20. 20. Expanding the Conversation on Building Taking Action Assuring the Cleaning Up Protecting Environmentalism Strong Improving on Safety of Our America’s and State and Air QualityClimate Change Chemicals Communities Waters Working for Tribal Environmental Partnerships Justice: • Stronger standards for ozone • Cleaner and more efficient power sector • strong but achievable emission reduction goals for SO2, NOx, mercury and other air toxics • Stronger standards for pollutants such as PM, SO2 and NO2 • achieve reductions from a range of industrial facilities • Improved monitoring, permitting and enforcement
  21. 21. Expanding the Conversation on Building Taking Action Assuring the Cleaning Up Protecting Environmentalism Strong Improving on Safety of Our America’s and State and Air QualityClimate Change Chemicals Communities Waters Working for Tribal Environmental Partnerships Justice: • Modernizing the Toxic Substances Control Act • Address high-concern chemicals and filling data gaps on widely produced chemicals in commerce • First-ever chemical management plans for four groups of substances, and more plans are in the pipeline for 2010 • Rigorous, peer-reviewed health assessments on dioxins, arsenic, formaldehyde, TCE and other substances of concern
  22. 22. Expanding the Conversation on Building Taking Action Assuring the Cleaning Up Protecting Environmentalism Strong Improving on Safety of Our America’s and State and Air QualityClimate Change Chemicals Communities Waters Working for Tribal Environmental Partnerships Justice: • Accelerating Superfund program • Risk reduction • Stronger partnerships with stakeholders • Confronting significant local environmental challenges • Asbestos Public Health Emergency in Libby, Montana • Coal ash spill in Kingston, Tennessee • Maximizing brownfields program to spur environmental cleanup and job creation in disadvantaged communities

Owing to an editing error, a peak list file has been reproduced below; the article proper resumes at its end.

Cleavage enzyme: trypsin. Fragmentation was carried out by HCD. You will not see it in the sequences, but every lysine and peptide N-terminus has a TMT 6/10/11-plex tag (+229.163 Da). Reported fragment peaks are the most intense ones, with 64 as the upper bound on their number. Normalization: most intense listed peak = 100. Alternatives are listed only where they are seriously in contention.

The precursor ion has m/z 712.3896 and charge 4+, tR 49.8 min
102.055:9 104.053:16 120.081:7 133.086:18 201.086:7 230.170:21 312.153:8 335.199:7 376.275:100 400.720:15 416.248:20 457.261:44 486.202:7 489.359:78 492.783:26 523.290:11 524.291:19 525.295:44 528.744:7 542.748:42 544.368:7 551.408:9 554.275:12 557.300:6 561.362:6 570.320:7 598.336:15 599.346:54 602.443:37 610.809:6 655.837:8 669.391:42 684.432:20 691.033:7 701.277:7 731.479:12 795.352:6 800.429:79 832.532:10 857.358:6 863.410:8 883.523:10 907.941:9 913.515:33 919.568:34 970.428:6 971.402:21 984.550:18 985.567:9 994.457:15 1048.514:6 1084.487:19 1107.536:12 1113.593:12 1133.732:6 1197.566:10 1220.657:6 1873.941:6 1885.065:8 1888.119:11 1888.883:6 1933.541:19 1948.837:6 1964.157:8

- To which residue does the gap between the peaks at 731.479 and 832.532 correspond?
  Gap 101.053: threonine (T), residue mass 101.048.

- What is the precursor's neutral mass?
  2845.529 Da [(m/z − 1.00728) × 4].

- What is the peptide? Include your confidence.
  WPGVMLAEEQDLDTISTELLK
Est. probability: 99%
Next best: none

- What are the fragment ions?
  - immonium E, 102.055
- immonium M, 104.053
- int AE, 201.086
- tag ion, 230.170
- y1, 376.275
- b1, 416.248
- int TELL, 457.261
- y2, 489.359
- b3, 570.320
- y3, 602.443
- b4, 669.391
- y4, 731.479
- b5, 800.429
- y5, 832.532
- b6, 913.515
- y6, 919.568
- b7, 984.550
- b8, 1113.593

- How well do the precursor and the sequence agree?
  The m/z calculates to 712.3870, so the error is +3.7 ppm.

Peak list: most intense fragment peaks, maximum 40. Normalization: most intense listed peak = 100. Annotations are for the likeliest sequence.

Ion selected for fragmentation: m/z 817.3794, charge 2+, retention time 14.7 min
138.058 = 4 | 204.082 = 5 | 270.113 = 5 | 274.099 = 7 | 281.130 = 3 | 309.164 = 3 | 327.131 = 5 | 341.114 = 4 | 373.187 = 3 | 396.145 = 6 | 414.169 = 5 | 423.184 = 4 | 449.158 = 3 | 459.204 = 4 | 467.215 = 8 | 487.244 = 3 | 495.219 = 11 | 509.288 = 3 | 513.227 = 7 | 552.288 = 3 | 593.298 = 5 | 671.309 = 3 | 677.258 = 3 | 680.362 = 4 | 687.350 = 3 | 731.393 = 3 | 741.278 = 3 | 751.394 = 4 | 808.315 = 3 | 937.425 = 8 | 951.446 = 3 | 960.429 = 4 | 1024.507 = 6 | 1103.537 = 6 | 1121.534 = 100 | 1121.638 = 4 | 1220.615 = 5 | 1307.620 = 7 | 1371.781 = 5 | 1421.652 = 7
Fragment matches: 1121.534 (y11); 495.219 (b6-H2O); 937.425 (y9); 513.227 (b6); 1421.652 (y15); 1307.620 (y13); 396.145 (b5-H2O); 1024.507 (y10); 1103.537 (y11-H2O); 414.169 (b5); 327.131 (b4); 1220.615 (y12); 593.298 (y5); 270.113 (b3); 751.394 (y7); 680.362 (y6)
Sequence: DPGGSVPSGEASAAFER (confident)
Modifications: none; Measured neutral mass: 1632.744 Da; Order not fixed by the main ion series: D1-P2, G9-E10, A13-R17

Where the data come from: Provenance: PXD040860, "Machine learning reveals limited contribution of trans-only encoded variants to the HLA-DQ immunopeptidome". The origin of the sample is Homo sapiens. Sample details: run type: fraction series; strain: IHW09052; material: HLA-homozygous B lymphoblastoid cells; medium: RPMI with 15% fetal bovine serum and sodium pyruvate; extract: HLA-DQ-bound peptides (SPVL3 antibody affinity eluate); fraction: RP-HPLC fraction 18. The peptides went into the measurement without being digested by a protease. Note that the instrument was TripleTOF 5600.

23. 23. Expanding the Conversation on Building Taking Action Assuring the Cleaning Up Protecting Environmentalism Strong Improving on Safety of Our America’s and State and Air QualityClimate Change Chemicals Communities Waters Working for Tribal Environmental Partnerships Justice: • Address complex challenges, from nutrient loadings and stormwater runoff, to invasive species and drinking water contaminants • Comprehensive watershed protection programs for the Chesapeake Bay and Great Lakes • Post-construction runoff, water quality impairment from surface mining, and stronger drinking water protection • Recovery Act funding will expand construction of water infrastructure • Work with states to develop nutrient limits and launch an Urban Waters initiative • Revamp enforcement strategies to achieve greater compliance